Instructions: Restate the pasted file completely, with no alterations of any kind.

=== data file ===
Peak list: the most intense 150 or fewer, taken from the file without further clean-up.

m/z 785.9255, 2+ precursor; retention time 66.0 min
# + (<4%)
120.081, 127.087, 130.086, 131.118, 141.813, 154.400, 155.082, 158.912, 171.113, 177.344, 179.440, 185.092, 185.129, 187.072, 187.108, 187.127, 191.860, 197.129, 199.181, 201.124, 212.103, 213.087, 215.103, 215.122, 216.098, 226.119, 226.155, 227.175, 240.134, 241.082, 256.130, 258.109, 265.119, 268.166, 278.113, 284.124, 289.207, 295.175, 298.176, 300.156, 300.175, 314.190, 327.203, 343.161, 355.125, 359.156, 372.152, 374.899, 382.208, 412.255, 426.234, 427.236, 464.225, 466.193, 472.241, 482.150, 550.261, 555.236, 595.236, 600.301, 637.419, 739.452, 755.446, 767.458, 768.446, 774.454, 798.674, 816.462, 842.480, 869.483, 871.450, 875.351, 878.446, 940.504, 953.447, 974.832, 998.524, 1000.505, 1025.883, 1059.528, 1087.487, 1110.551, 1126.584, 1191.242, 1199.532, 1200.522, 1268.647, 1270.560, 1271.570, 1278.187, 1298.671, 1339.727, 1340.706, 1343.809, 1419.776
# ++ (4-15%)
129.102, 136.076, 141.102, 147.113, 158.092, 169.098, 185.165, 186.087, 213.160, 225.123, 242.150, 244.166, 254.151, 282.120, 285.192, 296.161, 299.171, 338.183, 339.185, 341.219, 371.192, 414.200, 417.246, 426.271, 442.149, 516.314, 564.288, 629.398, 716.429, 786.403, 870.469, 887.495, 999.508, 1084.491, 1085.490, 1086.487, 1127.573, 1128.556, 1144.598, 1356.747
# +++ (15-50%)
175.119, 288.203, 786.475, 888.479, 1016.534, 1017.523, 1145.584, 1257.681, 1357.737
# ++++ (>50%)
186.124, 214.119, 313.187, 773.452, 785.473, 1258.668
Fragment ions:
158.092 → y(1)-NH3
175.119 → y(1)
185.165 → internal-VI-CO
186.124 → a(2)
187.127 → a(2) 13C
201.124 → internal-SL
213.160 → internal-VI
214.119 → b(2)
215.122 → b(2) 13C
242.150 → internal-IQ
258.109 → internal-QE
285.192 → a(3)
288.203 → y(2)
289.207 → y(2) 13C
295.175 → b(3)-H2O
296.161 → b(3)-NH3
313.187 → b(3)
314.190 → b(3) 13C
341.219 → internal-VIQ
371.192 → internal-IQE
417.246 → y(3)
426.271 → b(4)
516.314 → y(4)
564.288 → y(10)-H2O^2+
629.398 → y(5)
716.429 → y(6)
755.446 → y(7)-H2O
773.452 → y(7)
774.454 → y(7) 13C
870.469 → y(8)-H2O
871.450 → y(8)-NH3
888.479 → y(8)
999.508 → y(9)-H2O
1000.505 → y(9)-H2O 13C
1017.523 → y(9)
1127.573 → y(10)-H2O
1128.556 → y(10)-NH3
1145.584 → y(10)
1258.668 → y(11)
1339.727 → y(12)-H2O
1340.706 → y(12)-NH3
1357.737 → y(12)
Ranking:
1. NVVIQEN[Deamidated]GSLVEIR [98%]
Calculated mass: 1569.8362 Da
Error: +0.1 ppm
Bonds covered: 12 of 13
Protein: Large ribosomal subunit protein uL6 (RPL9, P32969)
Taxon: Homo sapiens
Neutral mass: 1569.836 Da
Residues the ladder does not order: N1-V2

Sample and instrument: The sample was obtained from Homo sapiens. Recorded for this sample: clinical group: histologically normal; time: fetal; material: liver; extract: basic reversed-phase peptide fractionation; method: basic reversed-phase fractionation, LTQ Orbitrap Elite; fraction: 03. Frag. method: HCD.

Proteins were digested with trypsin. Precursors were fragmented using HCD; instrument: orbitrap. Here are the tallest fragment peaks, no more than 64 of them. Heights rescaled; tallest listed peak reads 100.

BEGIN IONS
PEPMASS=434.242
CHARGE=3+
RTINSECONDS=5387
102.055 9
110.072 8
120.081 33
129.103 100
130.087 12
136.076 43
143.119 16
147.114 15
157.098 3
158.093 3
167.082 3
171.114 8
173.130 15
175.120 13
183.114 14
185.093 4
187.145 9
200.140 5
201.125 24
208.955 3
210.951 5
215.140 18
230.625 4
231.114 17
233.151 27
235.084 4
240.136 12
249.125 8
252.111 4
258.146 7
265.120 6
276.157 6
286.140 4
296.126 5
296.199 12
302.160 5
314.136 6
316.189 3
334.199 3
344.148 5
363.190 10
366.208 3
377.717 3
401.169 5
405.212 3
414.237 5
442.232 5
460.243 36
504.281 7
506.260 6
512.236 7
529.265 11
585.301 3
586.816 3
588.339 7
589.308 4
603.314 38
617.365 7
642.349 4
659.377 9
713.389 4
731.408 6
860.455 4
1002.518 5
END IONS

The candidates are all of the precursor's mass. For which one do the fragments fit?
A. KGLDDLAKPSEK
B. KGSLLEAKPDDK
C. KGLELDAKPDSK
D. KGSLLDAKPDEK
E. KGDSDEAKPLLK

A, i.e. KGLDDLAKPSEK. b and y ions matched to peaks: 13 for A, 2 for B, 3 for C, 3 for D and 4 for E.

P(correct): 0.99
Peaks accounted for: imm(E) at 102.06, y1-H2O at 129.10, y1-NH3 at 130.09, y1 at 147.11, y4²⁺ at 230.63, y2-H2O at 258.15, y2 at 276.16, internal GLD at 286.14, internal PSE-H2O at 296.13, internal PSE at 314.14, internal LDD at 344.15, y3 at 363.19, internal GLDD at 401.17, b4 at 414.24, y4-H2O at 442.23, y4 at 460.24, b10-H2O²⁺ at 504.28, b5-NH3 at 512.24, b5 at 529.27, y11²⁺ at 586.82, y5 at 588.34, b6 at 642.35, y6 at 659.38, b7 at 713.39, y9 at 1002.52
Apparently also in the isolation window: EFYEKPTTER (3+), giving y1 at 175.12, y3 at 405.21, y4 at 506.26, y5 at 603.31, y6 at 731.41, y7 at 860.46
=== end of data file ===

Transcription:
Peak list: the most intense 150 or fewer, taken from the file without further clean-up.

m/z 785.9255, 2+ precursor; retention time 66.0 min
# + (<4%)
120.081, 127.087, 130.086, 131.118, 141.813, 154.400, 155.082, 158.912, 171.113, 177.344, 179.440, 185.092, 185.129, 187.072, 187.108, 187.127, 191.860, 197.129, 199.181, 201.124, 212.103, 213.087, 215.103, 215.122, 216.098, 226.119, 226.155, 227.175, 240.134, 241.082, 256.130, 258.109, 265.119, 268.166, 278.113, 284.124, 289.207, 295.175, 298.176, 300.156, 300.175, 314.190, 327.203, 343.161, 355.125, 359.156, 372.152, 374.899, 382.208, 412.255, 426.234, 427.236, 464.225, 466.193, 472.241, 482.150, 550.261, 555.236, 595.236, 600.301, 637.419, 739.452, 755.446, 767.458, 768.446, 774.454, 798.674, 816.462, 842.480, 869.483, 871.450, 875.351, 878.446, 940.504, 953.447, 974.832, 998.524, 1000.505, 1025.883, 1059.528, 1087.487, 1110.551, 1126.584, 1191.242, 1199.532, 1200.522, 1268.647, 1270.560, 1271.570, 1278.187, 1298.671, 1339.727, 1340.706, 1343.809, 1419.776
# ++ (4-15%)
129.102, 136.076, 141.102, 147.113, 158.092, 169.098, 185.165, 186.087, 213.160, 225.123, 242.150, 244.166, 254.151, 282.120, 285.192, 296.161, 299.171, 338.183, 339.185, 341.219, 371.192, 414.200, 417.246, 426.271, 442.149, 516.314, 564.288, 629.398, 716.429, 786.403, 870.469, 887.495, 999.508, 1084.491, 1085.490, 1086.487, 1127.573, 1128.556, 1144.598, 1356.747
# +++ (15-50%)
175.119, 288.203, 786.475, 888.479, 1016.534, 1017.523, 1145.584, 1257.681, 1357.737
# ++++ (>50%)
186.124, 214.119, 313.187, 773.452, 785.473, 1258.668
Fragment ions:
158.092 → y(1)-NH3
175.119 → y(1)
185.165 → internal-VI-CO
186.124 → a(2)
187.127 → a(2) 13C
201.124 → internal-SL
213.160 → internal-VI
214.119 → b(2)
215.122 → b(2) 13C
242.150 → internal-IQ
258.109 → internal-QE
285.192 → a(3)
288.203 → y(2)
289.207 → y(2) 13C
295.175 → b(3)-H2O
296.161 → b(3)-NH3
313.187 → b(3)
314.190 → b(3) 13C
341.219 → internal-VIQ
371.192 → internal-IQE
417.246 → y(3)
426.271 → b(4)
516.314 → y(4)
564.288 → y(10)-H2O^2+
629.398 → y(5)
716.429 → y(6)
755.446 → y(7)-H2O
773.452 → y(7)
774.454 → y(7) 13C
870.469 → y(8)-H2O
871.450 → y(8)-NH3
888.479 → y(8)
999.508 → y(9)-H2O
1000.505 → y(9)-H2O 13C
1017.523 → y(9)
1127.573 → y(10)-H2O
1128.556 → y(10)-NH3
1145.584 → y(10)
1258.668 → y(11)
1339.727 → y(12)-H2O
1340.706 → y(12)-NH3
1357.737 → y(12)
Ranking:
1. NVVIQEN[Deamidated]GSLVEIR [98%]
Calculated mass: 1569.8362 Da
Error: +0.1 ppm
Bonds covered: 12 of 13
Protein: Large ribosomal subunit protein uL6 (RPL9, P32969)
Taxon: Homo sapiens
Neutral mass: 1569.836 Da
Residues the ladder does not order: N1-V2

Sample and instrument: The sample was obtained from Homo sapiens. Recorded for this sample: clinical group: histologically normal; time: fetal; material: liver; extract: basic reversed-phase peptide fractionation; method: basic reversed-phase fractionation, LTQ Orbitrap Elite; fraction: 03. Frag. method: HCD.

Proteins were digested with trypsin. Precursors were fragmented using HCD; instrument: orbitrap. Here are the tallest fragment peaks, no more than 64 of them. Heights rescaled; tallest listed peak reads 100.

BEGIN IONS
PEPMASS=434.242
CHARGE=3+
RTINSECONDS=5387
102.055 9
110.072 8
120.081 33
129.103 100
130.087 12
136.076 43
143.119 16
147.114 15
157.098 3
158.093 3
167.082 3
171.114 8
173.130 15
175.120 13
183.114 14
185.093 4
187.145 9
200.140 5
201.125 24
208.955 3
210.951 5
215.140 18
230.625 4
231.114 17
233.151 27
235.084 4
240.136 12
249.125 8
252.111 4
258.146 7
265.120 6
276.157 6
286.140 4
296.126 5
296.199 12
302.160 5
314.136 6
316.189 3
334.199 3
344.148 5
363.190 10
366.208 3
377.717 3
401.169 5
405.212 3
414.237 5
442.232 5
460.243 36
504.281 7
506.260 6
512.236 7
529.265 11
585.301 3
586.816 3
588.339 7
589.308 4
603.314 38
617.365 7
642.349 4
659.377 9
713.389 4
731.408 6
860.455 4
1002.518 5
END IONS

The candidates are all of the precursor's mass. For which one do the fragments fit?
A. KGLDDLAKPSEK
B. KGSLLEAKPDDK
C. KGLELDAKPDSK
D. KGSLLDAKPDEK
E. KGDSDEAKPLLK

A, i.e. KGLDDLAKPSEK. b and y ions matched to peaks: 13 for A, 2 for B, 3 for C, 3 for D and 4 for E.

P(correct): 0.99
Peaks accounted for: imm(E) at 102.06, y1-H2O at 129.10, y1-NH3 at 130.09, y1 at 147.11, y4²⁺ at 230.63, y2-H2O at 258.15, y2 at 276.16, internal GLD at 286.14, internal PSE-H2O at 296.13, internal PSE at 314.14, internal LDD at 344.15, y3 at 363.19, internal GLDD at 401.17, b4 at 414.24, y4-H2O at 442.23, y4 at 460.24, b10-H2O²⁺ at 504.28, b5-NH3 at 512.24, b5 at 529.27, y11²⁺ at 586.82, y5 at 588.34, b6 at 642.35, y6 at 659.38, b7 at 713.39, y9 at 1002.52
Apparently also in the isolation window: EFYEKPTTER (3+), giving y1 at 175.12, y3 at 405.21, y4 at 506.26, y5 at 603.31, y6 at 731.41, y7 at 860.46